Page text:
Zasadacia miestnosť č. 295, FÚ SAV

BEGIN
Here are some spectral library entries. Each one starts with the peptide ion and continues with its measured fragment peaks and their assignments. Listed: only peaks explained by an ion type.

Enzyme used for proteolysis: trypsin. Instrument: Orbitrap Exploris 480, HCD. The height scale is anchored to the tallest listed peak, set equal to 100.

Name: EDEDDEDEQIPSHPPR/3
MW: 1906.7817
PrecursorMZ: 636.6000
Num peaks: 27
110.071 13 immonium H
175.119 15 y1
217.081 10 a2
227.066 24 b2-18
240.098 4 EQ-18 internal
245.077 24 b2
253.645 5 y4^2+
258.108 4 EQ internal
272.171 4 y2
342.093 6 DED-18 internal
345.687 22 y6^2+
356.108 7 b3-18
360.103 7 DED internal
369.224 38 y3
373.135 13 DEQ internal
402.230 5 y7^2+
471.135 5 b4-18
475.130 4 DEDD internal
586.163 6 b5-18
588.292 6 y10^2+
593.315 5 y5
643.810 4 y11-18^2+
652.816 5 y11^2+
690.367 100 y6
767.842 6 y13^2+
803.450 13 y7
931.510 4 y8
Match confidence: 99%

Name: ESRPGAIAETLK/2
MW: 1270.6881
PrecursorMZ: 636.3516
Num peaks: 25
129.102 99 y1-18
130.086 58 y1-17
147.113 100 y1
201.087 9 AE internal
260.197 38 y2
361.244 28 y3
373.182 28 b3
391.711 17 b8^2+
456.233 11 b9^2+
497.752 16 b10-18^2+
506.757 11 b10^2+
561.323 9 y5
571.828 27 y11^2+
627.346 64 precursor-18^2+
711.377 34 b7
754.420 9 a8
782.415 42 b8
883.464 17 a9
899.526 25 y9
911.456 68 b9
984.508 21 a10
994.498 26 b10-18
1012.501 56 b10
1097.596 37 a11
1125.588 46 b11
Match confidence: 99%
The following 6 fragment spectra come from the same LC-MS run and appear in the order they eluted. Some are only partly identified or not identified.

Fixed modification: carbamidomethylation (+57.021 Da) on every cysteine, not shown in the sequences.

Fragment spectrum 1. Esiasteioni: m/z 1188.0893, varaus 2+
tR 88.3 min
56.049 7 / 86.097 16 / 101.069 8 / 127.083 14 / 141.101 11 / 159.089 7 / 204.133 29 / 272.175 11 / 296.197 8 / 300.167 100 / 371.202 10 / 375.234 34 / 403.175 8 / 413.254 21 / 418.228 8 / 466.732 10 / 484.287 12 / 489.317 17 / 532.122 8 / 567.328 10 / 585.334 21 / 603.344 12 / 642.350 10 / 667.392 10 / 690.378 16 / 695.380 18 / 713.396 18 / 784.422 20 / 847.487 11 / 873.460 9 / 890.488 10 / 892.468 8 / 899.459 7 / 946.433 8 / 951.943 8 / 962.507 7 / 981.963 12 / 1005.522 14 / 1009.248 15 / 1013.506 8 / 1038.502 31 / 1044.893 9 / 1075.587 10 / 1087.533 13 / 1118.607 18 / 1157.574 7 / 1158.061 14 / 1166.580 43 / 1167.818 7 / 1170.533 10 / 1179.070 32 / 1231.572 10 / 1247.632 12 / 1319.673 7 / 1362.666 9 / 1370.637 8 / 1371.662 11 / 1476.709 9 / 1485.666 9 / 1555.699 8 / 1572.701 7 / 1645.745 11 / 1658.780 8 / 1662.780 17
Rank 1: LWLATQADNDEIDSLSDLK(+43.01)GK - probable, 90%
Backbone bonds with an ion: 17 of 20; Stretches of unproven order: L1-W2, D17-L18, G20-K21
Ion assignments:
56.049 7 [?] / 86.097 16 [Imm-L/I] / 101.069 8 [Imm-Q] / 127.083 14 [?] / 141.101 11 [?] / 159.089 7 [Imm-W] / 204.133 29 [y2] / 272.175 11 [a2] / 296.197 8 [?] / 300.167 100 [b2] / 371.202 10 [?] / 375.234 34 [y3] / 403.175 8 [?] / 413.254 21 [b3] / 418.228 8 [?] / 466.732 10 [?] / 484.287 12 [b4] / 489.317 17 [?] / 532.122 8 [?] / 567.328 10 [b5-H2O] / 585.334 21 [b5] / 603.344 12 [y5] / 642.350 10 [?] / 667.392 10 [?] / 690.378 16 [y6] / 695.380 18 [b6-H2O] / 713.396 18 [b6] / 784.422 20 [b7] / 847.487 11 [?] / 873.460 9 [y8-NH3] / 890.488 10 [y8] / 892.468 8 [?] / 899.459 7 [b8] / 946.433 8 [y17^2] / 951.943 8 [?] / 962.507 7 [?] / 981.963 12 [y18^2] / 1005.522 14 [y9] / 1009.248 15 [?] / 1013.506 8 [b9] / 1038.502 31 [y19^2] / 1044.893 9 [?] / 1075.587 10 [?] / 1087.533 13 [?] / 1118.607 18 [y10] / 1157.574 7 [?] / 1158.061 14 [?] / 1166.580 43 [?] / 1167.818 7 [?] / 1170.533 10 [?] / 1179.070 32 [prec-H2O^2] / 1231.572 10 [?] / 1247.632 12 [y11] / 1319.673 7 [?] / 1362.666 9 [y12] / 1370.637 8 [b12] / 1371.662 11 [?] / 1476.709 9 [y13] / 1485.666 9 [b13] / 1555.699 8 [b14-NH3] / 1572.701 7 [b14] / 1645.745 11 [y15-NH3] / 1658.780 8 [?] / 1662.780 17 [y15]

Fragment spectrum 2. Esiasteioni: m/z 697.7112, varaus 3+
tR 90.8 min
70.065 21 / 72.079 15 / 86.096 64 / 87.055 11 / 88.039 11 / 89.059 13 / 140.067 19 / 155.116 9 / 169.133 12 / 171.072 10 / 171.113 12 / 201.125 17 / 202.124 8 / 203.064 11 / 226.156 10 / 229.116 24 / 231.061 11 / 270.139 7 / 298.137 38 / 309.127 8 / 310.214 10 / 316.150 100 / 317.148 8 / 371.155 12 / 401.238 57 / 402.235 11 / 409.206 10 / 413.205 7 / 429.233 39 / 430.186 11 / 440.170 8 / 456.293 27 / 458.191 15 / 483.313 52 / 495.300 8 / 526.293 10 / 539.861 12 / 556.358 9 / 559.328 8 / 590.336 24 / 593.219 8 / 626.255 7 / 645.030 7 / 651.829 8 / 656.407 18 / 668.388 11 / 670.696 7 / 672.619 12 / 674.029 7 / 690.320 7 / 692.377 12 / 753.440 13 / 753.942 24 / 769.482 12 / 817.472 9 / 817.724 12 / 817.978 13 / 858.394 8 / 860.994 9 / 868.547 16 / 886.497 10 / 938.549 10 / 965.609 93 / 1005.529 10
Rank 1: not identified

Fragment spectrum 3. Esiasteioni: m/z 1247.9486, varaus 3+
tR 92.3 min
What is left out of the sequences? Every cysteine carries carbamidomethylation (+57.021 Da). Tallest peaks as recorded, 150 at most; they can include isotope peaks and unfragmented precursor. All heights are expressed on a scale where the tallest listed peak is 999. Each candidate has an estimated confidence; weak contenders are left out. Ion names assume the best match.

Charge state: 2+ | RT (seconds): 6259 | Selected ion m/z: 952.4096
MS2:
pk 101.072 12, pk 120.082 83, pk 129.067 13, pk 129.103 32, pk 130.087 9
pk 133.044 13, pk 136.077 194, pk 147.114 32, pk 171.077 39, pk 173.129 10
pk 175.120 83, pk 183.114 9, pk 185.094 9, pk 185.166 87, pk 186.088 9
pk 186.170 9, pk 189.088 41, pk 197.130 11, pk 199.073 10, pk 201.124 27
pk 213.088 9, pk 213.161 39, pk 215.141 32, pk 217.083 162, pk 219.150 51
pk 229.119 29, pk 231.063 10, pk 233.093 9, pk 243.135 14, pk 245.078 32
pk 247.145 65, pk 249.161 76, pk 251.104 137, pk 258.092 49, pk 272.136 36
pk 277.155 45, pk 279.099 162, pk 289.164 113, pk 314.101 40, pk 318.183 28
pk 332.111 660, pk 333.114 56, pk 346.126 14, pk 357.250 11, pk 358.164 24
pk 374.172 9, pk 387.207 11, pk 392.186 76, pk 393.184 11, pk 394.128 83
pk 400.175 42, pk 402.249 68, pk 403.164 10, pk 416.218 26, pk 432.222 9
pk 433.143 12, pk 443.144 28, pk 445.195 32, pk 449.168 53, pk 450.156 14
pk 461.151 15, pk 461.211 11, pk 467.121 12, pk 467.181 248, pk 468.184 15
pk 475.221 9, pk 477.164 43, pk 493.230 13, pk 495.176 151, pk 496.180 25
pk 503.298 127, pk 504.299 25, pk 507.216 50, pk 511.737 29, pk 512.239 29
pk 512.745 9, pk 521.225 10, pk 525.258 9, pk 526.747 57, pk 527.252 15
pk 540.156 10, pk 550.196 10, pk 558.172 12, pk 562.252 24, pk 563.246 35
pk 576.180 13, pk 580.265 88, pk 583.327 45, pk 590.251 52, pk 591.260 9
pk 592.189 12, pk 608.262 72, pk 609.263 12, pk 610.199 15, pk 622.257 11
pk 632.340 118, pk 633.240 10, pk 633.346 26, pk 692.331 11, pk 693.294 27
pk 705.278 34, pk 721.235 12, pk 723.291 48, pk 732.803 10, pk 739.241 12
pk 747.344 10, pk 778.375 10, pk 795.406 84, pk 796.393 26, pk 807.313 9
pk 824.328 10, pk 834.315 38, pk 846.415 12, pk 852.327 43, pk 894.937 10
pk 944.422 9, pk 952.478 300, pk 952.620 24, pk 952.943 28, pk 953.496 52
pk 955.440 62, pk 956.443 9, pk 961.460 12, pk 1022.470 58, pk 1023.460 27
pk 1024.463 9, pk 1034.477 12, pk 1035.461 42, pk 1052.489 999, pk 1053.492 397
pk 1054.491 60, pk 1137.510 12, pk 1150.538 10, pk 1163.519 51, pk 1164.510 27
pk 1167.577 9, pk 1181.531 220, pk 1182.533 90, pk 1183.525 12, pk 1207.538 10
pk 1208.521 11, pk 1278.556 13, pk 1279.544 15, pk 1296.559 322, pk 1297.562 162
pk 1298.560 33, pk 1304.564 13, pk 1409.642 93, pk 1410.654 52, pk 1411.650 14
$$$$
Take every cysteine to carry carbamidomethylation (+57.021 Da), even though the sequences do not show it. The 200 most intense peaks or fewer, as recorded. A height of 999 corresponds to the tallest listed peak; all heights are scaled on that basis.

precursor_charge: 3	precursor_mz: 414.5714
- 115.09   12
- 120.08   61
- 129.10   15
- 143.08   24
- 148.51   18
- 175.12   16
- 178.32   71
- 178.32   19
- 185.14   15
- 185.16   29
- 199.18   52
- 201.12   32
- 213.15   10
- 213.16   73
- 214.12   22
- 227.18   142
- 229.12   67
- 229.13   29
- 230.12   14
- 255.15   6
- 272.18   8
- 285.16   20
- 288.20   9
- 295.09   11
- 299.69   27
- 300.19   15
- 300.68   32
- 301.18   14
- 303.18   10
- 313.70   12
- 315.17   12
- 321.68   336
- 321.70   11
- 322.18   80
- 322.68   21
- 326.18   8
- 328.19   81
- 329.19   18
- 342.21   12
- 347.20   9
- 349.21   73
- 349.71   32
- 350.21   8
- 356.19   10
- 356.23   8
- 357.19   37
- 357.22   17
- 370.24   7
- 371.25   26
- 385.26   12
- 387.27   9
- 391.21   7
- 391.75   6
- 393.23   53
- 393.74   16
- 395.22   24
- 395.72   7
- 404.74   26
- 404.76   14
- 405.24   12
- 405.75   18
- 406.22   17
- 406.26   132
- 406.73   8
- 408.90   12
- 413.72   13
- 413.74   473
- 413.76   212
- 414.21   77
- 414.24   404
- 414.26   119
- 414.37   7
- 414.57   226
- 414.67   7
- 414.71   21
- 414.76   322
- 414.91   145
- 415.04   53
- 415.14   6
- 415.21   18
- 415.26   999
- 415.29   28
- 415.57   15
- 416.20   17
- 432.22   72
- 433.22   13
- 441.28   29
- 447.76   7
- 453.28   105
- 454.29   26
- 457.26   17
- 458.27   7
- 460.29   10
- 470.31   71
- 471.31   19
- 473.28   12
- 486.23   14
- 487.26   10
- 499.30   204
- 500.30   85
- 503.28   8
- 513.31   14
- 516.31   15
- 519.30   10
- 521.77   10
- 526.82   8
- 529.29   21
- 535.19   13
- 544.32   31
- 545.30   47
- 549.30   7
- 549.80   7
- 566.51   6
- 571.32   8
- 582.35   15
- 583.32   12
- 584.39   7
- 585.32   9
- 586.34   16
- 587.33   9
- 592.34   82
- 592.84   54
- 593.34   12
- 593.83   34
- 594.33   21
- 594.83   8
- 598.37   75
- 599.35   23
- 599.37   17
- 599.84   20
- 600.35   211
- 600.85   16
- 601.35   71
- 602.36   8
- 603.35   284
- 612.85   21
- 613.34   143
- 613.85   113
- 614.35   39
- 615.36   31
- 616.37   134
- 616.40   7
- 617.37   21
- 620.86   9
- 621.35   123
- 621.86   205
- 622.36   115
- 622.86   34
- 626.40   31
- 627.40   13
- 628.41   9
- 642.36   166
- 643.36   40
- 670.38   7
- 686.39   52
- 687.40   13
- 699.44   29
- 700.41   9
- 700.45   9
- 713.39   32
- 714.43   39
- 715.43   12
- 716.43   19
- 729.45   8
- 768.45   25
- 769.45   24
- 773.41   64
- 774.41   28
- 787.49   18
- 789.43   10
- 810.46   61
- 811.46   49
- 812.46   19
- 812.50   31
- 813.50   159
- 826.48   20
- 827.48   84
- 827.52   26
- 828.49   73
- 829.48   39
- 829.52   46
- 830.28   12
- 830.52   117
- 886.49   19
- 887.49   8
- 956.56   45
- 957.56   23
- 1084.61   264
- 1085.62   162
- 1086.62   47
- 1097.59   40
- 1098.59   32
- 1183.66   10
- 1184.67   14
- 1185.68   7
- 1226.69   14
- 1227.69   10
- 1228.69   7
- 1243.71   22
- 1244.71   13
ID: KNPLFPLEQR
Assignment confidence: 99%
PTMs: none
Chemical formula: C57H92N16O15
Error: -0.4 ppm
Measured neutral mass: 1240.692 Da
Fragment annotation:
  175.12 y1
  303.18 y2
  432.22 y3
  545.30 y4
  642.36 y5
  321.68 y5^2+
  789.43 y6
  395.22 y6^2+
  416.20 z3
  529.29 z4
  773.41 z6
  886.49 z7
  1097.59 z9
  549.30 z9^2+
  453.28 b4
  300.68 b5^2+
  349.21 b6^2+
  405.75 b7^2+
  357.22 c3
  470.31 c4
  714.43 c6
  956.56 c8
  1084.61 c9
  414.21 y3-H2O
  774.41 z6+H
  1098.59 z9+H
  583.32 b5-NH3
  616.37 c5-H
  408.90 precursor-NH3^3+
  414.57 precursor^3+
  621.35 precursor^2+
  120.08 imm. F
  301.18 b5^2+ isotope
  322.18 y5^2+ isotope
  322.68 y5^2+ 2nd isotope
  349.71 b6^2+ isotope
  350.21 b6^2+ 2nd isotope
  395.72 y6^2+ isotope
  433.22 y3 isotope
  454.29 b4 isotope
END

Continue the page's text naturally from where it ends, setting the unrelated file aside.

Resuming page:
Recent advances in spin-polarized scanning tunneling microscopy (STM) experiments allow the determination of complex (non-collinear) surface magnetic structures in real space, like spin-spirals, skyrmions. Motivated by these advancements, there is a strong need for theoretical understanding of the observed magnetic structures. In the first part of the talk I present recent theoretical results on a diversity of complex magnetic structures in thin magnetic films at surfaces obtained by a combination of ab initio and spin dynamics calculations . Understanding STM image contrast is of crucial importance in surface science and related technologies. In the second part of the talk I present different tip effects on the STM contrast for a number of technologically relevant surfaces resulting from a combination of first principles calculations and 3D-WKB tunneling theory . Examples include a prototype frustrated hexagonal antiferromagnet, Cr monolayer on Ag(111) and highly oriented pyrolytic graphite. By comparing STM topographic data between experiment and large scale simulations, we can determine particular tip orientations that are most/least likely present in the STM experiment. Finally, I present an extension of Chen’s derivative rule for STM simulations including tip-orbital interference effects, and demonstrate the importance of interference effects on the STM contrast for two surface structures: N-doped graphene and a magnetic Mn2H complex on the Ag(111) surface .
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